Sunday, May 25, 2008

Coconut & Lime Blogiversary: Lime Curd

Rachel over at Coconut and Lime is about to celebrate a Blogiversary. She is coming up to her 700th original recipe and is having a competition to celebrate. Participants can either cook one of Rachel's published recipes or create something new with the ingredients of coconut and lime. As a new food blogger I haven't yet participated in any competitions. Was this to be the one for me? I have been having a bit of a binge with limes recently and knew that there were lots around in the shops.

So could I come up with something creative for limes and coconut? Well, I probably could have but I cast a quick glance at Rachel's recipes and lit upon Key Lime Curd. I have never made curd myself. Well, why would I as my mother used to make lemon curd regularly? So here was my opportunity: eggs, butter, sugar and limes. As limes were A$3.99 for a kilo bag, I rather over-purchased as I ended up only needing 6-7 limes in the recipe.

But one never knows if there will be a disaster. Now I can make a few more batches or look for some other way to use the limes. Of course, we don't have key limes in Melbourne as the recipe requires. I just got normal Melbourne limes, well from South Australia actually. They are probably Tahitian limes as that's what we mostly use.

Before I started I also went to consult my bible, Stephanie The Cook's Companion, and she had some interesting comments to make about curd, lemon in her case, e.g. it not mattering if it boils, don't use a double saucepan, and she did things in a different order. One thing I did transfer from her recipe was whisking the eggs and sugar together before adding them to the juice and butter mixture.

Lime curd

3 eggs
6 tablespoon butter
1/2 cup caster sugar
2/3 cup fresh lime juice (6-7 limes)
1 teaspoon lime zest

Squeeze limes to make juice and add required zest.
Whisk the eggs and sugar together lightly.
Melt butter in saucepan over low heat.
Pour in lime mixture while stirring.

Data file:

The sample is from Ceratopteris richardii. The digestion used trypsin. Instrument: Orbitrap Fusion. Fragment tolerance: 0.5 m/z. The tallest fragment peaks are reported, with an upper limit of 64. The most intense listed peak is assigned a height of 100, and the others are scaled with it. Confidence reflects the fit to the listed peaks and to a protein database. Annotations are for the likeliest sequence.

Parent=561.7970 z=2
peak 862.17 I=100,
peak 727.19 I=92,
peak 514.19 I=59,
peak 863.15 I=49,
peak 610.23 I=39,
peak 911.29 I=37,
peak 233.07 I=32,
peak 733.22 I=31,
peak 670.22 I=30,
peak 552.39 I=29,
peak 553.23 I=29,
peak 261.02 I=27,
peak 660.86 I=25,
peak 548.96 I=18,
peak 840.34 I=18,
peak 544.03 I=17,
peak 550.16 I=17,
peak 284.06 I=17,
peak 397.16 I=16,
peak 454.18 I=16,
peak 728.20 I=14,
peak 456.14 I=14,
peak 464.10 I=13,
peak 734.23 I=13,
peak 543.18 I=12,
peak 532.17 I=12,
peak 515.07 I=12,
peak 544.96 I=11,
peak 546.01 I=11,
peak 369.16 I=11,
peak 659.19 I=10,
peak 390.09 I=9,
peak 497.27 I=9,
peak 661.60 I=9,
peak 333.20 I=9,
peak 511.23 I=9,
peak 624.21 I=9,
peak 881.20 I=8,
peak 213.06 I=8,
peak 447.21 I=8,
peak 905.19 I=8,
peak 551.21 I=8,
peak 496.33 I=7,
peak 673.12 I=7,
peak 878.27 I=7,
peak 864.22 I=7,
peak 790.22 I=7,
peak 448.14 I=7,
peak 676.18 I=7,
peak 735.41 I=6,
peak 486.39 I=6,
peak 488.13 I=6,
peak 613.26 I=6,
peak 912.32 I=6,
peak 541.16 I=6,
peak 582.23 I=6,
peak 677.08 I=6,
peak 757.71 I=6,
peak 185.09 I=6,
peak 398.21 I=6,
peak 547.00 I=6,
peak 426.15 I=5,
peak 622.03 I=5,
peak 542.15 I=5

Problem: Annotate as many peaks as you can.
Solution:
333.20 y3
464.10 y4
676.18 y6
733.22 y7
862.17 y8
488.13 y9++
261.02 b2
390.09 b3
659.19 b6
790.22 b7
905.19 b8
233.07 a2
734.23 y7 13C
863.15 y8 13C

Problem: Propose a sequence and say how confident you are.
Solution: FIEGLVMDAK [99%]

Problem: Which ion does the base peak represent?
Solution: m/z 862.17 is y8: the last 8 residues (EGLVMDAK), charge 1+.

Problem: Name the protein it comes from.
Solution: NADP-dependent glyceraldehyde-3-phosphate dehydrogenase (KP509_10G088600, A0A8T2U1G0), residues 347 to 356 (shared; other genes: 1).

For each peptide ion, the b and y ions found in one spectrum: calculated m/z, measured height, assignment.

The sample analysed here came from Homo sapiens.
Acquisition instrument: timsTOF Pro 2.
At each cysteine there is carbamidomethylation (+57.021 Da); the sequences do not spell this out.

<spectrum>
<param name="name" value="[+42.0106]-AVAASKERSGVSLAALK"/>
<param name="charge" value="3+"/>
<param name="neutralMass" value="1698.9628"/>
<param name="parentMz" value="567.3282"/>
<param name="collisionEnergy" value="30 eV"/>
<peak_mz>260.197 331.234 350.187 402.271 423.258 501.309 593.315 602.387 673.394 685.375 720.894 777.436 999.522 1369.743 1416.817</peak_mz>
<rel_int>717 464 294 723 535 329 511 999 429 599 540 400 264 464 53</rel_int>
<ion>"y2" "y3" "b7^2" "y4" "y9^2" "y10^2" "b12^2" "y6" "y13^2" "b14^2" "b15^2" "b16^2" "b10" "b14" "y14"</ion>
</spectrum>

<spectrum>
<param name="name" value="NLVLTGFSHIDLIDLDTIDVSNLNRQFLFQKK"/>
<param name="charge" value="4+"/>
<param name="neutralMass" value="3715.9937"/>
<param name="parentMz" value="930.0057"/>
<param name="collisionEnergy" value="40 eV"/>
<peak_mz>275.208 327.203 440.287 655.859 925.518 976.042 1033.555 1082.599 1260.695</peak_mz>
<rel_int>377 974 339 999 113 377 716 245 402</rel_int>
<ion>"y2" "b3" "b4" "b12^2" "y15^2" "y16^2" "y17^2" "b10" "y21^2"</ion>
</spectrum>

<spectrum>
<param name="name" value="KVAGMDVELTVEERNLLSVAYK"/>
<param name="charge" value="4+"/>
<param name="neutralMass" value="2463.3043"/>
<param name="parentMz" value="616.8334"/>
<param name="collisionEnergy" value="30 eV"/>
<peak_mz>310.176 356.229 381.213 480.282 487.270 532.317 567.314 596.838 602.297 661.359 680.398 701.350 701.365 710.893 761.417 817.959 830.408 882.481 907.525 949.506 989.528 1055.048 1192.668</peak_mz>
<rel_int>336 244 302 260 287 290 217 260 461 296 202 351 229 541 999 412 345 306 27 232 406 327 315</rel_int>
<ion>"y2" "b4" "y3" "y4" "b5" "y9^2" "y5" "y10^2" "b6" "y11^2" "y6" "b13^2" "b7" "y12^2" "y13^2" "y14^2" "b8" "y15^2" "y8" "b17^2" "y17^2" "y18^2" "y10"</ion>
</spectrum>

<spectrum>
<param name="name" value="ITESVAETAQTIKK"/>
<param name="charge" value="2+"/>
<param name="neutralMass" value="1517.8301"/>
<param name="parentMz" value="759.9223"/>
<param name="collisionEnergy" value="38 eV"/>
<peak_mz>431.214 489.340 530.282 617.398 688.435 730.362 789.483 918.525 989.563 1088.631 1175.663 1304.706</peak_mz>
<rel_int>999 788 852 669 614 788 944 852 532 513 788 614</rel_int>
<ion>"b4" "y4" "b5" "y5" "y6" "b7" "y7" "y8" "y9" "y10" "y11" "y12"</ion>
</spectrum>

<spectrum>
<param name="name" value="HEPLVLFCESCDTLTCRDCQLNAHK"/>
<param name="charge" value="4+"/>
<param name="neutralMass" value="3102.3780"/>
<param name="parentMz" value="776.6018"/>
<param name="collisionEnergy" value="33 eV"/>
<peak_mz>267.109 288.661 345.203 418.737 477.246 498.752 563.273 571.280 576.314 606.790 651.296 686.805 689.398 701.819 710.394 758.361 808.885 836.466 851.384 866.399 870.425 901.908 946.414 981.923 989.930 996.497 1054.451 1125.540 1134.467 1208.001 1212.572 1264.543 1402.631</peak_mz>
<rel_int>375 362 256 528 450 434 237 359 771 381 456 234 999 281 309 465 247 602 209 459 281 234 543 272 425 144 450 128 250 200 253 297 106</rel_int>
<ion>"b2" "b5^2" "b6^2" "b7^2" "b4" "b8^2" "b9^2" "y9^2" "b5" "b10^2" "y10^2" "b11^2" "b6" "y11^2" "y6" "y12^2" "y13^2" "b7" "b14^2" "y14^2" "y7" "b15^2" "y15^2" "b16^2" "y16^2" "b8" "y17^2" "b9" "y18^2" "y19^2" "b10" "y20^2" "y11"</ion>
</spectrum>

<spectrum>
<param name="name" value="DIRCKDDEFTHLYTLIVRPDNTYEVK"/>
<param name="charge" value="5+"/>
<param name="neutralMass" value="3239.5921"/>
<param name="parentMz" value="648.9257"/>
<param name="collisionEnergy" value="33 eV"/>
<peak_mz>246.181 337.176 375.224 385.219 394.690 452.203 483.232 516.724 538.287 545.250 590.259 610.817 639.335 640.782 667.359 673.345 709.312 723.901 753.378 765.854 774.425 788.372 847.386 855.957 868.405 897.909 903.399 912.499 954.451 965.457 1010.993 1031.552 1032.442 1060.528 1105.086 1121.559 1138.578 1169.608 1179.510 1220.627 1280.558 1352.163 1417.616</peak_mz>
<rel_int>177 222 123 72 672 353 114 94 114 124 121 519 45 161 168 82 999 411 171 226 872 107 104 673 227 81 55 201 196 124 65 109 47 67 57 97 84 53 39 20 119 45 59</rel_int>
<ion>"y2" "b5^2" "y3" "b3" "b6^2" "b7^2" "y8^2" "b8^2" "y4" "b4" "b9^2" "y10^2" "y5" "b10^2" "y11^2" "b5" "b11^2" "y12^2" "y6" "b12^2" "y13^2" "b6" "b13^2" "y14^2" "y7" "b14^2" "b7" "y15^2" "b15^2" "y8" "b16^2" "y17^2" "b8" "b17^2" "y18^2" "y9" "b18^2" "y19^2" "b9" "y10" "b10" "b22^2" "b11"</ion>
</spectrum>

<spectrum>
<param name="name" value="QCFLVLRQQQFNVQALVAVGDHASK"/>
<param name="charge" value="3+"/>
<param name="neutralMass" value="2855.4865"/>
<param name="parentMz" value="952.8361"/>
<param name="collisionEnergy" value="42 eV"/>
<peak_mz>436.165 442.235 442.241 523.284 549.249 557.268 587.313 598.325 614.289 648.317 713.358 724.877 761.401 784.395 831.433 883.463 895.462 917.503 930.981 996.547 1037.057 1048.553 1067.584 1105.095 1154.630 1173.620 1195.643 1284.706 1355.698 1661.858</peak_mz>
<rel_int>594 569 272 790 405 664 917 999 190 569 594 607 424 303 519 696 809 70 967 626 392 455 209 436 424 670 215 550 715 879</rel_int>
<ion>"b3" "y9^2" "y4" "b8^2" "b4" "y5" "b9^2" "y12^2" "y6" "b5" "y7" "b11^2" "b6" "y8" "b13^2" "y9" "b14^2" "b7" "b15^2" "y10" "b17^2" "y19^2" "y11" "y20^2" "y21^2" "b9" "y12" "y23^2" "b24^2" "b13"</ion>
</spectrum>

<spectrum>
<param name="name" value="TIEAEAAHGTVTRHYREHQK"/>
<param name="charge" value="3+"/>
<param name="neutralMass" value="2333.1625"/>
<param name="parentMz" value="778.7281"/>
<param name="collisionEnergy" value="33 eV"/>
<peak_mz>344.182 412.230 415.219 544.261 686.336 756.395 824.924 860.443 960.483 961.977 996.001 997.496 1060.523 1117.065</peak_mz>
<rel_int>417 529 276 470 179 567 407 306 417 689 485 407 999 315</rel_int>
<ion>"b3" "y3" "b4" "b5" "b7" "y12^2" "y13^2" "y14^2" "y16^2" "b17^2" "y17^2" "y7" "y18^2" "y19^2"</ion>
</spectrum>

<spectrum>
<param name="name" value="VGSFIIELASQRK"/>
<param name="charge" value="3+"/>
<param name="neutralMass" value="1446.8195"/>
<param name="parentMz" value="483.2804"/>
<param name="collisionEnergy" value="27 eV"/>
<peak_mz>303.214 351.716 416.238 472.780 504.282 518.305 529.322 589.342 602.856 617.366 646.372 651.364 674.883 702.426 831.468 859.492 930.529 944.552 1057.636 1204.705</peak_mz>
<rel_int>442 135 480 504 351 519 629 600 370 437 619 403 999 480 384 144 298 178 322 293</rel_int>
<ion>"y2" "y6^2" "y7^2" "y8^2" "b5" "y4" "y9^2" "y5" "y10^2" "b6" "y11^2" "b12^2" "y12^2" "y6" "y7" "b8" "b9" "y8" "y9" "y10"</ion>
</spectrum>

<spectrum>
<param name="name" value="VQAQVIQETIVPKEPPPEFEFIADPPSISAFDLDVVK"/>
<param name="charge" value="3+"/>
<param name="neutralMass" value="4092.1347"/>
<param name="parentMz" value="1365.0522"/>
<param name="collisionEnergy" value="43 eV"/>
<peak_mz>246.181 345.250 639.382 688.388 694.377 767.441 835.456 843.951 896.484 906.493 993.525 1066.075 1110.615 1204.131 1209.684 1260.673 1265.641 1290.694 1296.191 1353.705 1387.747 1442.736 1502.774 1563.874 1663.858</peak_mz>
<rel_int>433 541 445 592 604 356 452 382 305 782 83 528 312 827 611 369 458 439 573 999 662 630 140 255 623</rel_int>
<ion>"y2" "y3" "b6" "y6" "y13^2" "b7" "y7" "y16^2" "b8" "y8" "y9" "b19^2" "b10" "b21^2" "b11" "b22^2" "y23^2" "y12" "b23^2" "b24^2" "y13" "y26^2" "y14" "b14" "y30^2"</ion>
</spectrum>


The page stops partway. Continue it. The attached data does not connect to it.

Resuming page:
Add egg and sugar mixture.
Stir all ingredients together continuously for about 8 minutes until it starts to form a custard and to simmer.
Take from the stove and allow to cool.
Pour into a jar and refrigerate.
Note: the curd thickens as it cools.

This tastes and looks lovely. I have firmly put it away in the refrigerator but maybe a little bit on toast for breakfast tomorrow will be yummy? Rachel, thanks for getting me to cook something I haven't tried before. And congratulations on your blogiversary!

Thursday, May 22, 2008

Foodie Blogroll

I am very excited that the Librarian and the Kitchen has been accepted onto the Foodie BlogRoll. This is a list of foodie blogs maintained by the Leftover Queen. How great a job is that! It's just the sort of task that is dear to the heart of a librarian in a kitchen.

You can access the Foodie Blogroll widget on the right hand side of my blog. From there you can submit your blog, join the Forum, and access the BlogRoll! I look forward to participating in the Foodie Blogroll Forum too.

Monday, May 19, 2008

Chilli prawns with vegetables and pasta - a quick meal with a bit of help from Piedimonte's!

One of the fabulous things about living where I do in Melbourne is that my local supermarket is the renowned Piedimonte's. This means that mostly I can get anything I want to cook with and often things that I can cook but don't bother to because I can get them ready made. This meal is based on a couple of things that I can buy from Piedimonte's and have on hand for a quick meal.

There are basically two prepared elements here, the pasta sauce and the chilli prawns though, of course, the pasta is also sourced from Piedimonte's. Piedimonte's sells ready prepared chilli prawns available in their fish and seafood section which I'll be using here. I am also going to use one of the Bertolli Five Brothers range of pasta sauce as a base for this dish as I find them so good. I am using the roast garlic and onion one tonight but many of the others are equally suitable and contain fresh ingredients without preservatives.

Yes, I could make both of these without any problems, but when I come home late from work and want a quick meal this is always a favourite for me. It can be served with whatever fresh or dry pasta you have on hand. Tonight, the fresh pasta I had on hand (from Piedimonte's, of course) was tortellini with veal and sage, so I am serving my chilli prawns with a dry spaghetti as the fresh really was not suitable.

Chilli prawns with vegetables and pasta

250 gr Piedimonte's chilli prawns (prawns, sweet chilli sauce, garlic, salt, parsley)
Half red pepper sliced
10 florets broccoli
Roasted garlic and onion (Five Brothers) pasta sauce (tomatoes, tomato puree, onion, roasted garlic, salt, herbs, olive oil)
1 serve fresh/dry pasta
Olive oil
Freshly ground black pepper
Shaved parmesan

Heat pan on moderate heat and add chilli prawns.